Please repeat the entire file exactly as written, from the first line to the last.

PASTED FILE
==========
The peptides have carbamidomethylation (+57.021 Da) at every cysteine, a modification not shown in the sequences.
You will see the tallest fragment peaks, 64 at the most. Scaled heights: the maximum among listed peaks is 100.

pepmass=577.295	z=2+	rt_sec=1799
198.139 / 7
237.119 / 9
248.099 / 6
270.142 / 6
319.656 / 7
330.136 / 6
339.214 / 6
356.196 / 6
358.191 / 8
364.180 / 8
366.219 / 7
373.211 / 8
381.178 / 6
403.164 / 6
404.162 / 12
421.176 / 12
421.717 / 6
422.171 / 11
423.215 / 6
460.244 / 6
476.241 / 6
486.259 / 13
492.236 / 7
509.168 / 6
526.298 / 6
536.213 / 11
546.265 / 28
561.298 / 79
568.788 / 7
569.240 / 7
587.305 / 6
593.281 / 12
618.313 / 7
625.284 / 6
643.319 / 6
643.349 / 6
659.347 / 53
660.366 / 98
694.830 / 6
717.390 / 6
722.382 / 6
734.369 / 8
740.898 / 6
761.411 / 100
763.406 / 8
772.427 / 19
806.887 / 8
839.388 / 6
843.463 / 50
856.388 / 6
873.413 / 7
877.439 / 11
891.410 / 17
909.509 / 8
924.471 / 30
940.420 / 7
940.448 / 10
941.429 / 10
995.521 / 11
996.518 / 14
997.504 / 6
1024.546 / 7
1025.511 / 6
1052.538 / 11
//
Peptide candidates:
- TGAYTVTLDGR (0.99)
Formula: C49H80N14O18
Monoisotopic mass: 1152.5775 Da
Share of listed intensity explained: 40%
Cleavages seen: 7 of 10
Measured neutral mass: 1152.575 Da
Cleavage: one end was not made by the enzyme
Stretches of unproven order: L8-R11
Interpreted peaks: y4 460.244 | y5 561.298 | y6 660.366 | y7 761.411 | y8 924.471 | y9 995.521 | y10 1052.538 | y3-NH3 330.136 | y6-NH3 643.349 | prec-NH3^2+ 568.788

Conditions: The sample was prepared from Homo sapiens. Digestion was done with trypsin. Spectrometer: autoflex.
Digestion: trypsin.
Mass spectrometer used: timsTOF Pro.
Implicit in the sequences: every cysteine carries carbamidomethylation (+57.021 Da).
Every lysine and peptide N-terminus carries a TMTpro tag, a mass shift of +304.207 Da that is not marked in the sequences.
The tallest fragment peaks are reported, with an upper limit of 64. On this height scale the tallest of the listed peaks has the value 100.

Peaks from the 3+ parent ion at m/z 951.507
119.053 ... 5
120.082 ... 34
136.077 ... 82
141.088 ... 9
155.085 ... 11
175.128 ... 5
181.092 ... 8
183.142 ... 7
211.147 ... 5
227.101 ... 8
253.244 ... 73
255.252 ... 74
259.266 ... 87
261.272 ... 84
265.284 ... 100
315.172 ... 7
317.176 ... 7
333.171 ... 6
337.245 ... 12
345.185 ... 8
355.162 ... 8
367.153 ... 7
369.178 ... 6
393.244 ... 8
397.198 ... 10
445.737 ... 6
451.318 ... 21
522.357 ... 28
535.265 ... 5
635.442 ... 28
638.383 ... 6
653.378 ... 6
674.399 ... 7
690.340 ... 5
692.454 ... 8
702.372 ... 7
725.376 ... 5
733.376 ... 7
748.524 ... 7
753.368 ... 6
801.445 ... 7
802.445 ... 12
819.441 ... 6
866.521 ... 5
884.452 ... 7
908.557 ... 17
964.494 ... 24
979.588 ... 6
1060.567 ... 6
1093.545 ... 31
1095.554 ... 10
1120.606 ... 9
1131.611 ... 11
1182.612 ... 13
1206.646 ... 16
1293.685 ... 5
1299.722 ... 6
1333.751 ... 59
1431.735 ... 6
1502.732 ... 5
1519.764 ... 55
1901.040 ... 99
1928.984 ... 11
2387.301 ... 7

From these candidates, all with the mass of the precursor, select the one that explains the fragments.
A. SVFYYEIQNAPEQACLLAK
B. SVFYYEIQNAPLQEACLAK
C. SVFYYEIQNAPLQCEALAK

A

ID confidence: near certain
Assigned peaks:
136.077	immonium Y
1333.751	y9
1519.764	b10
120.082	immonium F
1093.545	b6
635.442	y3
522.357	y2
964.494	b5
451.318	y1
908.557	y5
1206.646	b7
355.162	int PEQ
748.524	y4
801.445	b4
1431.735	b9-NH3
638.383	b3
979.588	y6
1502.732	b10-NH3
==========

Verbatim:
The peptides have carbamidomethylation (+57.021 Da) at every cysteine, a modification not shown in the sequences.
You will see the tallest fragment peaks, 64 at the most. Scaled heights: the maximum among listed peaks is 100.

pepmass=577.295	z=2+	rt_sec=1799
198.139 / 7
237.119 / 9
248.099 / 6
270.142 / 6
319.656 / 7
330.136 / 6
339.214 / 6
356.196 / 6
358.191 / 8
364.180 / 8
366.219 / 7
373.211 / 8
381.178 / 6
403.164 / 6
404.162 / 12
421.176 / 12
421.717 / 6
422.171 / 11
423.215 / 6
460.244 / 6
476.241 / 6
486.259 / 13
492.236 / 7
509.168 / 6
526.298 / 6
536.213 / 11
546.265 / 28
561.298 / 79
568.788 / 7
569.240 / 7
587.305 / 6
593.281 / 12
618.313 / 7
625.284 / 6
643.319 / 6
643.349 / 6
659.347 / 53
660.366 / 98
694.830 / 6
717.390 / 6
722.382 / 6
734.369 / 8
740.898 / 6
761.411 / 100
763.406 / 8
772.427 / 19
806.887 / 8
839.388 / 6
843.463 / 50
856.388 / 6
873.413 / 7
877.439 / 11
891.410 / 17
909.509 / 8
924.471 / 30
940.420 / 7
940.448 / 10
941.429 / 10
995.521 / 11
996.518 / 14
997.504 / 6
1024.546 / 7
1025.511 / 6
1052.538 / 11
//
Peptide candidates:
- TGAYTVTLDGR (0.99)
Formula: C49H80N14O18
Monoisotopic mass: 1152.5775 Da
Share of listed intensity explained: 40%
Cleavages seen: 7 of 10
Measured neutral mass: 1152.575 Da
Cleavage: one end was not made by the enzyme
Stretches of unproven order: L8-R11
Interpreted peaks: y4 460.244 | y5 561.298 | y6 660.366 | y7 761.411 | y8 924.471 | y9 995.521 | y10 1052.538 | y3-NH3 330.136 | y6-NH3 643.349 | prec-NH3^2+ 568.788

Conditions: The sample was prepared from Homo sapiens. Digestion was done with trypsin. Spectrometer: autoflex.
Digestion: trypsin.
Mass spectrometer used: timsTOF Pro.
Implicit in the sequences: every cysteine carries carbamidomethylation (+57.021 Da).
Every lysine and peptide N-terminus carries a TMTpro tag, a mass shift of +304.207 Da that is not marked in the sequences.
The tallest fragment peaks are reported, with an upper limit of 64. On this height scale the tallest of the listed peaks has the value 100.

Peaks from the 3+ parent ion at m/z 951.507
119.053 ... 5
120.082 ... 34
136.077 ... 82
141.088 ... 9
155.085 ... 11
175.128 ... 5
181.092 ... 8
183.142 ... 7
211.147 ... 5
227.101 ... 8
253.244 ... 73
255.252 ... 74
259.266 ... 87
261.272 ... 84
265.284 ... 100
315.172 ... 7
317.176 ... 7
333.171 ... 6
337.245 ... 12
345.185 ... 8
355.162 ... 8
367.153 ... 7
369.178 ... 6
393.244 ... 8
397.198 ... 10
445.737 ... 6
451.318 ... 21
522.357 ... 28
535.265 ... 5
635.442 ... 28
638.383 ... 6
653.378 ... 6
674.399 ... 7
690.340 ... 5
692.454 ... 8
702.372 ... 7
725.376 ... 5
733.376 ... 7
748.524 ... 7
753.368 ... 6
801.445 ... 7
802.445 ... 12
819.441 ... 6
866.521 ... 5
884.452 ... 7
908.557 ... 17
964.494 ... 24
979.588 ... 6
1060.567 ... 6
1093.545 ... 31
1095.554 ... 10
1120.606 ... 9
1131.611 ... 11
1182.612 ... 13
1206.646 ... 16
1293.685 ... 5
1299.722 ... 6
1333.751 ... 59
1431.735 ... 6
1502.732 ... 5
1519.764 ... 55
1901.040 ... 99
1928.984 ... 11
2387.301 ... 7

From these candidates, all with the mass of the precursor, select the one that explains the fragments.
A. SVFYYEIQNAPEQACLLAK
B. SVFYYEIQNAPLQEACLAK
C. SVFYYEIQNAPLQCEALAK

A

ID confidence: near certain
Assigned peaks:
136.077	immonium Y
1333.751	y9
1519.764	b10
120.082	immonium F
1093.545	b6
635.442	y3
522.357	y2
964.494	b5
451.318	y1
908.557	y5
1206.646	b7
355.162	int PEQ
748.524	y4
801.445	b4
1431.735	b9-NH3
638.383	b3
979.588	y6
1502.732	b10-NH3